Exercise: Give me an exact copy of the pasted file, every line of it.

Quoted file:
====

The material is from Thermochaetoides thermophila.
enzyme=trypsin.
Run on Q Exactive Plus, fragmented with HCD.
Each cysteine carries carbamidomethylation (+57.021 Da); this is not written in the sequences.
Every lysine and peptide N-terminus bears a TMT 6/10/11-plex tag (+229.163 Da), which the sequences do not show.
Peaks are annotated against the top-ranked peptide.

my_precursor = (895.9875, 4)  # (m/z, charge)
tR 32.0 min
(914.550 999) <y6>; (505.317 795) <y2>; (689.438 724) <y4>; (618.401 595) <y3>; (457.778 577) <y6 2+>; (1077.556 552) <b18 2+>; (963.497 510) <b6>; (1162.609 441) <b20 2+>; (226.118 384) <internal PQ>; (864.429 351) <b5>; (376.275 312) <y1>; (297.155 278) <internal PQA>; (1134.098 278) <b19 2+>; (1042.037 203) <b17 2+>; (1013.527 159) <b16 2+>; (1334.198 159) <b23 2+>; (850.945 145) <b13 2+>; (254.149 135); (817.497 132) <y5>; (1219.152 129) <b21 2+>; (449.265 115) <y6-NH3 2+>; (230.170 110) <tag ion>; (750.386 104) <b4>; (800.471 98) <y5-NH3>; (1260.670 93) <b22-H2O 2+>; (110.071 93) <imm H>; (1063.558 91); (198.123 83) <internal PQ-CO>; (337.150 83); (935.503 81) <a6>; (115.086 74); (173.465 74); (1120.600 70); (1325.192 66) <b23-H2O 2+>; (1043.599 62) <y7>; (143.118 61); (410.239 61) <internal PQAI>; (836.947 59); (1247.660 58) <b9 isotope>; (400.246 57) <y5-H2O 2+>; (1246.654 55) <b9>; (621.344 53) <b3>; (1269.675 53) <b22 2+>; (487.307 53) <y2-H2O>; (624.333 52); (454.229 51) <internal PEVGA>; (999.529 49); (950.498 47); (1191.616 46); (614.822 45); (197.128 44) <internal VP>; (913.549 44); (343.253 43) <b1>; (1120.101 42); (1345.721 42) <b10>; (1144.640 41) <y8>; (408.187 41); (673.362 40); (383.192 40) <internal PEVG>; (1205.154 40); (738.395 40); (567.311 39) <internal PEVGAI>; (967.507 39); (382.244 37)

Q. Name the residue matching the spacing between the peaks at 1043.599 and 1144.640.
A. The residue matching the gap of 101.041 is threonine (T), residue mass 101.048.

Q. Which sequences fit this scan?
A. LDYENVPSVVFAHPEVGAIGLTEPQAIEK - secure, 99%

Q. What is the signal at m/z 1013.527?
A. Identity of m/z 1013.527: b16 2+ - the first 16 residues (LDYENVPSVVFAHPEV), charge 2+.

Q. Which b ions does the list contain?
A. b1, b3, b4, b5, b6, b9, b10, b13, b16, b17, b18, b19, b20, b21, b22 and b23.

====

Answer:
The material is from Thermochaetoides thermophila.
enzyme=trypsin.
Run on Q Exactive Plus, fragmented with HCD.
Each cysteine carries carbamidomethylation (+57.021 Da); this is not written in the sequences.
Every lysine and peptide N-terminus bears a TMT 6/10/11-plex tag (+229.163 Da), which the sequences do not show.
Peaks are annotated against the top-ranked peptide.

my_precursor = (895.9875, 4)  # (m/z, charge)
tR 32.0 min
(914.550 999) <y6>; (505.317 795) <y2>; (689.438 724) <y4>; (618.401 595) <y3>; (457.778 577) <y6 2+>; (1077.556 552) <b18 2+>; (963.497 510) <b6>; (1162.609 441) <b20 2+>; (226.118 384) <internal PQ>; (864.429 351) <b5>; (376.275 312) <y1>; (297.155 278) <internal PQA>; (1134.098 278) <b19 2+>; (1042.037 203) <b17 2+>; (1013.527 159) <b16 2+>; (1334.198 159) <b23 2+>; (850.945 145) <b13 2+>; (254.149 135); (817.497 132) <y5>; (1219.152 129) <b21 2+>; (449.265 115) <y6-NH3 2+>; (230.170 110) <tag ion>; (750.386 104) <b4>; (800.471 98) <y5-NH3>; (1260.670 93) <b22-H2O 2+>; (110.071 93) <imm H>; (1063.558 91); (198.123 83) <internal PQ-CO>; (337.150 83); (935.503 81) <a6>; (115.086 74); (173.465 74); (1120.600 70); (1325.192 66) <b23-H2O 2+>; (1043.599 62) <y7>; (143.118 61); (410.239 61) <internal PQAI>; (836.947 59); (1247.660 58) <b9 isotope>; (400.246 57) <y5-H2O 2+>; (1246.654 55) <b9>; (621.344 53) <b3>; (1269.675 53) <b22 2+>; (487.307 53) <y2-H2O>; (624.333 52); (454.229 51) <internal PEVGA>; (999.529 49); (950.498 47); (1191.616 46); (614.822 45); (197.128 44) <internal VP>; (913.549 44); (343.253 43) <b1>; (1120.101 42); (1345.721 42) <b10>; (1144.640 41) <y8>; (408.187 41); (673.362 40); (383.192 40) <internal PEVG>; (1205.154 40); (738.395 40); (567.311 39) <internal PEVGAI>; (967.507 39); (382.244 37)

Q. Name the residue matching the spacing between the peaks at 1043.599 and 1144.640.
A. The residue matching the gap of 101.041 is threonine (T), residue mass 101.048.

Q. Which sequences fit this scan?
A. LDYENVPSVVFAHPEVGAIGLTEPQAIEK - secure, 99%

Q. What is the signal at m/z 1013.527?
A. Identity of m/z 1013.527: b16 2+ - the first 16 residues (LDYENVPSVVFAHPEV), charge 2+.

Q. Which b ions does the list contain?
A. b1, b3, b4, b5, b6, b9, b10, b13, b16, b17, b18, b19, b20, b21, b22 and b23.